The women’s softball team went head-to-head with St. Norbert in a nail biting turn of events. The Vikings lost their first game 4-9, but pulled out a win against St. Norbert in the second game at 6-5. In the first game the Vikings were winning, but then gave up 7 runs in the 4th inning and were not able to bounce back from that. However, in the second game, the Vikings were leading the majority of the game and it became more consistent. When the Knights tied the game in the bottom of the 5th inning, Lawrence, this time, was able to react to that and pull out another hit in the sixth, where they then held them for two more innings to secure the victory.
One of the Vikings who really stood out during this double header against St. Norbert was senior Amanda Karnatz, who led the team in hitting as well as in defense, helping to secure the win. I interviewed Karnatz to ask her a few questions about the game.
I asked, “You got two out of the last three outs needed to secure the win against St. Norbert. What was going through your mind in the last inning of the game? Do you do anything to help calm your nerves?”
Karnatz responded, “All that was going through my mind the last inning was that we needed outs. I was going to do whatever I could to make that happen. I don’t really do anything to calm my nerves, I just go out there and try my best.”
In the second game, Karnatz was able to hit 3 out of your 4 at bats. Seeing as she was so successful at hitting that game, I wondered what she might call key in adjusting to a new pitcher, what she looks for and what tactics she uses to avoid getting fazed.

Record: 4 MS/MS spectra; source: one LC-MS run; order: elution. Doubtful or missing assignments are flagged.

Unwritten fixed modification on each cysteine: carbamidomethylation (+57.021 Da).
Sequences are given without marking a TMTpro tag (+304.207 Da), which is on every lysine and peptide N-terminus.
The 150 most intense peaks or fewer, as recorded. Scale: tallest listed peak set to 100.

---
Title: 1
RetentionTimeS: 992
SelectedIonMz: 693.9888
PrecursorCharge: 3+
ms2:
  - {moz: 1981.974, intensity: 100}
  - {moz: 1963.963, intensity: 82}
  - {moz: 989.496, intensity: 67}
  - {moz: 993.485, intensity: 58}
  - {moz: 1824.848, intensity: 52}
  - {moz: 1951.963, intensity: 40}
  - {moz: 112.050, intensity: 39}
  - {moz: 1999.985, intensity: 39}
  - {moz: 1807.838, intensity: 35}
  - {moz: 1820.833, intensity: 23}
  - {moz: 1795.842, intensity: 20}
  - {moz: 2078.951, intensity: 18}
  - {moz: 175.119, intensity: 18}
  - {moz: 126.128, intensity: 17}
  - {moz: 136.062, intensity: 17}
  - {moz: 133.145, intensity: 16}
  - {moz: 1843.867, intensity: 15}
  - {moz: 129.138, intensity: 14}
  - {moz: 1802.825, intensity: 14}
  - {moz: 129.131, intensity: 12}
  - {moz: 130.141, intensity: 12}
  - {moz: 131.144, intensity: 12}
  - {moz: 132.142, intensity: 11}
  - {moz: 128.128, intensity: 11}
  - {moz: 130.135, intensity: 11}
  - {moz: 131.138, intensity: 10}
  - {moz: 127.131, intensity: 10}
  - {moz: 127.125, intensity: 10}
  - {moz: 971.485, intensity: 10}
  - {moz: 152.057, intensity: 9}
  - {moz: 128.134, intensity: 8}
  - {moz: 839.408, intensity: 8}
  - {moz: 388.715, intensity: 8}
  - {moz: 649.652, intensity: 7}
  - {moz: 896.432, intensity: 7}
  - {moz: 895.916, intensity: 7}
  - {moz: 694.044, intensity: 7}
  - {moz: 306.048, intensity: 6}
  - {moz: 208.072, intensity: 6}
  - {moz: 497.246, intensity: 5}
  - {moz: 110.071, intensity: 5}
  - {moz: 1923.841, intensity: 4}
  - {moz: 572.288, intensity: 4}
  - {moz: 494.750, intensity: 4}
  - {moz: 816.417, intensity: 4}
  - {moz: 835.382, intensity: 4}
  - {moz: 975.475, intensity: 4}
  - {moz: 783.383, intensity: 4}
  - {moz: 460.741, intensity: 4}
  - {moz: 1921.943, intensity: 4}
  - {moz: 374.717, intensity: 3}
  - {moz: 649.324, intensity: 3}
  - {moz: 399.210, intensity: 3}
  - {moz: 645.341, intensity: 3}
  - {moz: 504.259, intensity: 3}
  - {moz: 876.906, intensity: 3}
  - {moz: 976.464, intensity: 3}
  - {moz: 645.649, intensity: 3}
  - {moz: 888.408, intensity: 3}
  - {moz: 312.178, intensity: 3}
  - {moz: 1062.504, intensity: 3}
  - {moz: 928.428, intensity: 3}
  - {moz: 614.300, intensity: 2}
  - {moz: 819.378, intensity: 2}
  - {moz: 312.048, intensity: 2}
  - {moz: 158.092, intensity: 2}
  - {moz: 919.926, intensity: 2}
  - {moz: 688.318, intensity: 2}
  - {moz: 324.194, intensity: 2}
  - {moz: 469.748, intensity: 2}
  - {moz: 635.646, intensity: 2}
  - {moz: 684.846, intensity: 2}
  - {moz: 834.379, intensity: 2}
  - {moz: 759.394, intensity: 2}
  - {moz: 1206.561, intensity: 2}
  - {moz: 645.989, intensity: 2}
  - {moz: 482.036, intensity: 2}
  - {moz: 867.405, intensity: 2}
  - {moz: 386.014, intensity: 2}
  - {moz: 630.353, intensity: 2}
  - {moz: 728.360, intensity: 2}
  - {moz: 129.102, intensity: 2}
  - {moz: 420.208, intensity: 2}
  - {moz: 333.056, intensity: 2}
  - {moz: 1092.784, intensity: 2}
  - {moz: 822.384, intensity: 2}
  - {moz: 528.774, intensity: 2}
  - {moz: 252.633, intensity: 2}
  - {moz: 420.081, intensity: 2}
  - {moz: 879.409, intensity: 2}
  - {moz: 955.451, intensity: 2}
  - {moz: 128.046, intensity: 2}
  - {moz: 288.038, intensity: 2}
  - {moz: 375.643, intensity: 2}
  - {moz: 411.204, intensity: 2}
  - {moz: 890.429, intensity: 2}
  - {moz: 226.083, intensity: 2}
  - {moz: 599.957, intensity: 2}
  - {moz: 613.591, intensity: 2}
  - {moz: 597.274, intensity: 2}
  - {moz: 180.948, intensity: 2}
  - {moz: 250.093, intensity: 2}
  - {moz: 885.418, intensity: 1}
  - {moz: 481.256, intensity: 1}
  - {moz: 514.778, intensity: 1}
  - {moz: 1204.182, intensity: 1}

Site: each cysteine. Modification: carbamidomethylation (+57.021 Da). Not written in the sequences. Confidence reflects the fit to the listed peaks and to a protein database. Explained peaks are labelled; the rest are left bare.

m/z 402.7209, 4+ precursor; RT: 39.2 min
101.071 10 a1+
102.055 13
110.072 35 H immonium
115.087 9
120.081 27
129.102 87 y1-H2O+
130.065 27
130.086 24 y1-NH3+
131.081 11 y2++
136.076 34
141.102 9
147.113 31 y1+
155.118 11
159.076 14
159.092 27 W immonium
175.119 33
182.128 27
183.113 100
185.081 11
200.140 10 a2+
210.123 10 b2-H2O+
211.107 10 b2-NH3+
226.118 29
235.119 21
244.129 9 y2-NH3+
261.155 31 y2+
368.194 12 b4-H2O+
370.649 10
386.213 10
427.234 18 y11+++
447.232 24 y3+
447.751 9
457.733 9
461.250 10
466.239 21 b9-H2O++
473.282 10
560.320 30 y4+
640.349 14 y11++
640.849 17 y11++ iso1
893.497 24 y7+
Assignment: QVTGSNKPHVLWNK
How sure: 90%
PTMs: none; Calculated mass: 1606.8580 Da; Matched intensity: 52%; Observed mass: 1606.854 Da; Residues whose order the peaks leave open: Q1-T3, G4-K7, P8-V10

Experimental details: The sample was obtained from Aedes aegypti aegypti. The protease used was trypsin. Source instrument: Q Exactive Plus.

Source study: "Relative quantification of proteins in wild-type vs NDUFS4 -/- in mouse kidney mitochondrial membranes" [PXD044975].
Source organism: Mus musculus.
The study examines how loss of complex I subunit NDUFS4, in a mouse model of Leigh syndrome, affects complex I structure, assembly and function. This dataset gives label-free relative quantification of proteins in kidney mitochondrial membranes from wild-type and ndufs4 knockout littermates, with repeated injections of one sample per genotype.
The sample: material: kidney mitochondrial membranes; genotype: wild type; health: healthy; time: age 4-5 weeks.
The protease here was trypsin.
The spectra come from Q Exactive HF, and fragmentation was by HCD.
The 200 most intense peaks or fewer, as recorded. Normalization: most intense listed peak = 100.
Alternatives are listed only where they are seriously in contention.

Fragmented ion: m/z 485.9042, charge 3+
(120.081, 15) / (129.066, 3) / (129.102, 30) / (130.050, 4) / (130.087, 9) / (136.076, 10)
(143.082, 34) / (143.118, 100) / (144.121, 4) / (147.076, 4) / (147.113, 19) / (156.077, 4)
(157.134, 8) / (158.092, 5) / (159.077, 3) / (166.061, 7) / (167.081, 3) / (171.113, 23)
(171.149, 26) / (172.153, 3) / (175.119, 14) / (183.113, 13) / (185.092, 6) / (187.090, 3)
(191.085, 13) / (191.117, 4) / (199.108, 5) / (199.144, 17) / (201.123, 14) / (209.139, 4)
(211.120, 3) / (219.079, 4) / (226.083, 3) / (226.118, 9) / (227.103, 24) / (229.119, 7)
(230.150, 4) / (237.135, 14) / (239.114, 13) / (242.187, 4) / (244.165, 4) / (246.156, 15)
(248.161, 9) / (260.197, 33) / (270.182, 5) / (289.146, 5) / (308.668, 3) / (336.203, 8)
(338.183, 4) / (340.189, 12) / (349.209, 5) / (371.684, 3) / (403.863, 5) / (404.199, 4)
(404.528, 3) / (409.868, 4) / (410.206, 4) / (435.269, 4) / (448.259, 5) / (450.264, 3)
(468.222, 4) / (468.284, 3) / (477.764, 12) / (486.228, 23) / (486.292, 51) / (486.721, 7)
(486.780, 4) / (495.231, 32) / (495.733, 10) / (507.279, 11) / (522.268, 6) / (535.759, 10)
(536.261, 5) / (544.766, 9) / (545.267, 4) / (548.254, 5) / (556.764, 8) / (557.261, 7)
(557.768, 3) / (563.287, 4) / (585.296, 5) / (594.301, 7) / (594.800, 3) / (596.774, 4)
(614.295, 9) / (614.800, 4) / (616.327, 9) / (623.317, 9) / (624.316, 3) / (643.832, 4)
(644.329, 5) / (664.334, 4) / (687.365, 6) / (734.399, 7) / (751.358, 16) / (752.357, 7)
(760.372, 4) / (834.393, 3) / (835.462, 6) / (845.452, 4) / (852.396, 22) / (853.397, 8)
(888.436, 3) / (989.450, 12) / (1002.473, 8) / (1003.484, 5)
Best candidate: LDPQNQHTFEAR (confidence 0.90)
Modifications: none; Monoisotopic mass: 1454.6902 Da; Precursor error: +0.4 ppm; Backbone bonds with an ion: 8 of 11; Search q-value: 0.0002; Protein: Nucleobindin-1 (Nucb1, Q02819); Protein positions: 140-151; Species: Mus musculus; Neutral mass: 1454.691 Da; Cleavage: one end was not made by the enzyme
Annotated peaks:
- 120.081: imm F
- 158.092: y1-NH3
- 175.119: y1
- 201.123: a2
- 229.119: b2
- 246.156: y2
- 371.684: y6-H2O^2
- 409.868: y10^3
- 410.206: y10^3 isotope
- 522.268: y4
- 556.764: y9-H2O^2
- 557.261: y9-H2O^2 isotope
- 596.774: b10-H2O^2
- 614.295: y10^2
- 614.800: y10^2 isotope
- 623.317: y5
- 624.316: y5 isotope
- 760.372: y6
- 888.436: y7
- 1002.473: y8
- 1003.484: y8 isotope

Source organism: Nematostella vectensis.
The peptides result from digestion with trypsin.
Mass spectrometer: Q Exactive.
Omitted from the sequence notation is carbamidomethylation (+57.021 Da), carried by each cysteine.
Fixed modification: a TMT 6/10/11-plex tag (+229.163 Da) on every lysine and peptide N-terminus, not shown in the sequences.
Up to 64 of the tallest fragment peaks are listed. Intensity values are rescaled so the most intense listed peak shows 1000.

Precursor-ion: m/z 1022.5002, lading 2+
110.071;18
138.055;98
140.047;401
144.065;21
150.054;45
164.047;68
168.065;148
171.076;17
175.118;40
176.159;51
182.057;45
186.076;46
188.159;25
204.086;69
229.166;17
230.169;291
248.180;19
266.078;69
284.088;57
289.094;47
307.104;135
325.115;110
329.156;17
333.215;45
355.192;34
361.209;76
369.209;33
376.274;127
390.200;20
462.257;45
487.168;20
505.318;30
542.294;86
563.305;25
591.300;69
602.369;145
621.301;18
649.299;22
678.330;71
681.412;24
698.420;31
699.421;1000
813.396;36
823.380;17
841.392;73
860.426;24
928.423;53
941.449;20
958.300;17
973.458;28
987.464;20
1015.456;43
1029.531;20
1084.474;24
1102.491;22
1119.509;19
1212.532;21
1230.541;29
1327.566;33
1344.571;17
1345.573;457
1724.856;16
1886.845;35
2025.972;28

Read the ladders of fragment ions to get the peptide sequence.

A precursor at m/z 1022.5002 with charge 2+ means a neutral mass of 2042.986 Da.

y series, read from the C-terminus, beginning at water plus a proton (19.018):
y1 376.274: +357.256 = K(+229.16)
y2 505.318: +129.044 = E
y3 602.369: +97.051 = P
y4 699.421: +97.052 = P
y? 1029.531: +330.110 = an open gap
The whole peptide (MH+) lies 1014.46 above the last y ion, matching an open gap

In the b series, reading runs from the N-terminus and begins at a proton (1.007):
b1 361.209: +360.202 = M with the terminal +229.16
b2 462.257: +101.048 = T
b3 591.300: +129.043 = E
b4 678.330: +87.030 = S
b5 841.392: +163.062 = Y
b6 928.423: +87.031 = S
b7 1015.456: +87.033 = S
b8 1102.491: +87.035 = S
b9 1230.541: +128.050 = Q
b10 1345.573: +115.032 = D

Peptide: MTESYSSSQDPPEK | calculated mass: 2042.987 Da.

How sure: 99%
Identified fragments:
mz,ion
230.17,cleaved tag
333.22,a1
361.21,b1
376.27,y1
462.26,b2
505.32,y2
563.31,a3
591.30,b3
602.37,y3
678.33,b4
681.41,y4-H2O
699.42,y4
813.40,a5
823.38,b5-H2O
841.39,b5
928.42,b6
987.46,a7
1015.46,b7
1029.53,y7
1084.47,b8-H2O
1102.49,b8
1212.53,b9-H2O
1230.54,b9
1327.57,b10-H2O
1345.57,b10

According to Karnatz, “I think the key to adjusting to a new pitcher is to learn quick and take what I can from what I see. The best thing is to stay within yourself and capitalize on any opportunity the pitcher gives you. The best way to not get fazed by anyone is to just go up to the plate and take your swings, and don’t let the pitcher make you feel uncomfortable.”
Lastly, I asked Karnatz what it’s like to bat as a lefty. Does she find it challenging? If so, how does she adjust to that challenge, and what advantages does she find in batting lefty instead of righty?
Karnatz told me, “Hitting left handed was more challenging for me when I first started. I switched to hitting left handed at 10 years old when I was normally right handed before that. I just adjusted to left handed hitting by getting lots and lots of practice. The biggest strength I have on the left side is having so many options. I can hit away, bunt, slap or power slap. Having that many options allows me to use a different tool whenever I need to.”
I think it’s interesting to find out that Amanda didn’t start off as a lefty. Normally that’s not something people do, and myself I just switched and learned how to bat lefty. In my experience, it takes time to get adjusted to the new directional motion of your swing, but it is advantageous considering we get to be a little closer to first base!
Next I talked with Coach Cromer about this double header against St. Norbert to try and understand what went differently about these games, because, like most athletes know, no one game is ever the same. I asked Cromer what she found to be the game changer that made the Vikings successful compared to the first game they played against the Knights.
“The biggest difference between game 1 and game 2 was we capitalized on a few more opportunities offensively, and kept ourselves from giving up a really big inning defensively,” said Cromer. “We also kept our energy level up even after giving up a few runs in game 2 which I believe made a big difference.”
From these results, it’s clear to see that the Vikings are improving and turning out to be a real competitor this season in the midwest conference. Can’t wait to see what they do next — more about their journey next week!